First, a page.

The opening scene of the documentary entitled ‘Child of Apartheid’ begins with the
protagonist Wandile Mthiyane playing football. The last scene of the documentary ends with
football. What does football have to do with apartheid, architecture and ambition? We sat down
with Wandile Mthiyane to find out more.
Wandile is the founder of Ubuntu Design Group, Obama Leader at the Obama
Foundation, fellow of The Resolution Project and TedxJoburg, and also Ambassador at
OneYoungWorld. He is also a fan of Orlando Pirates and AmaZulu. In addition, he has a
YouTube channel where he discusses mental health and events all in one place. He is known as
“Bullet” for his pace that he deploys as either a winger or forward.
Wandile admits that he is not the best player. However, he is disciplined and looks for
space and time. He accepts that he is not the best architect. However, he is disciplined and looks
for spaces to transform. Architecture and football are similar in many ways. That they rely on
spatial relationships and bring people together. Winston Churchill once said,” we shape our
buildings and afterwards our buildings shape us”. Furthermore, we support our teams and in turn
our teams support us. Through collective pride, community and unity.
Wandile discloses that he was in a dark place during the filming of the documentary. At
that point Wandile had lost both his parents and his grandmother. He was unable to thread a
thought together. The only solace he could find was playing football. “When you are in a dark
place, we tend to look for a safe place. Soccer (football) was that place for me”, Wandile affirms.
Playing did not help him escape reality, but enabled him to overcome.
The beautiful game has always been there for Wandile. When Wandile was in primary
school, he wanted to play for the school team. Unfortunately, he could not play for the school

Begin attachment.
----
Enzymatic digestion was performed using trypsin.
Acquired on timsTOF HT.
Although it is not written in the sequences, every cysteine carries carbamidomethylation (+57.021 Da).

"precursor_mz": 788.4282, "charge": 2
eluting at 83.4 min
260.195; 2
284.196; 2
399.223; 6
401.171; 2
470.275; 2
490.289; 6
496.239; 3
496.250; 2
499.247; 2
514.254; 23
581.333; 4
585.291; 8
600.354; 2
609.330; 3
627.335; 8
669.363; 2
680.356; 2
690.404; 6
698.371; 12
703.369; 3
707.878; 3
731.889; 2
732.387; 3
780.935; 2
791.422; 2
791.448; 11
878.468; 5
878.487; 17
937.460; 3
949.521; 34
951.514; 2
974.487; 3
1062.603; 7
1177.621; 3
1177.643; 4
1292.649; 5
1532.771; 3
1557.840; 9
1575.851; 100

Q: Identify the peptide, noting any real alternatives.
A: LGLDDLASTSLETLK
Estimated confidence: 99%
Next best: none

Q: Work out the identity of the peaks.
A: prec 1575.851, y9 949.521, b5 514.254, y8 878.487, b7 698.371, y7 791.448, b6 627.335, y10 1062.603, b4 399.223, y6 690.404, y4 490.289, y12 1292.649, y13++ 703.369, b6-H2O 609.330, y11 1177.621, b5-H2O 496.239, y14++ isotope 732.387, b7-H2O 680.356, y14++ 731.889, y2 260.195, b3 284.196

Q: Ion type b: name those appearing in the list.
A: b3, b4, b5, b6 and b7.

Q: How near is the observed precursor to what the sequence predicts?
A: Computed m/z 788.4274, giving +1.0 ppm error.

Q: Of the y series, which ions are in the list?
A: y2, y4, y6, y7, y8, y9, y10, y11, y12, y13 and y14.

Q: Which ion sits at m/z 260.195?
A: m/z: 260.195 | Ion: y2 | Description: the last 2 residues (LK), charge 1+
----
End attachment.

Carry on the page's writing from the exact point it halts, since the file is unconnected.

team unless he got a pair of soccer boots. His parents were reluctant to purchase them for him.
When his uncle heard this, he immediately went out and brought a pair of brand new Umbro
boots. Thus, Wandile’s journey of organized football began.
Wandile grew up playing with his friends from school and his neighborhood. Some of
them, such as Lindo Mfeka have gone on to play in the Premier Soccer League (South Africa’s
top flight of football) and Major League Soccer(MLS). Wandile himself went on to play for the
Andrews University Cardinals in America. The game has always been beautiful to Wandile.
During his time at Andrews University, Wandile created an intramural team called Starchitects, that still exists to this day. The streets of Andrews University fondly remember a first half hat-
trick that Wandile scored during an intramural game. Wandile speaks deeply of what football has
taught him. “It (Football) has made me a better leader. Managing different personalities, working
under pressure and understanding of teamwork, all these principles are deeply embedded into the
game”, says Wandile. Just like you and me, football has been a mental healer for Wandile.
Growing up Wandile was not aware of the term ‘mental health’. However, he was in a
community that valued the importance of mental health displayed through love for one another.
It was only when he was in America, that he encountered battles with mental health. It is
absolutely normal to have concerns, and to be aware of your mental health. Mental health is an
everyday maintenance that is often overlooked by the hustle and demands of the world we live
in. During those moments, it is important that we take our mind to a safe place. What safer place
is there than a football field? To get involved in one of FC Not Alone’s open-for-all coaching
sessions, click this link to register your details.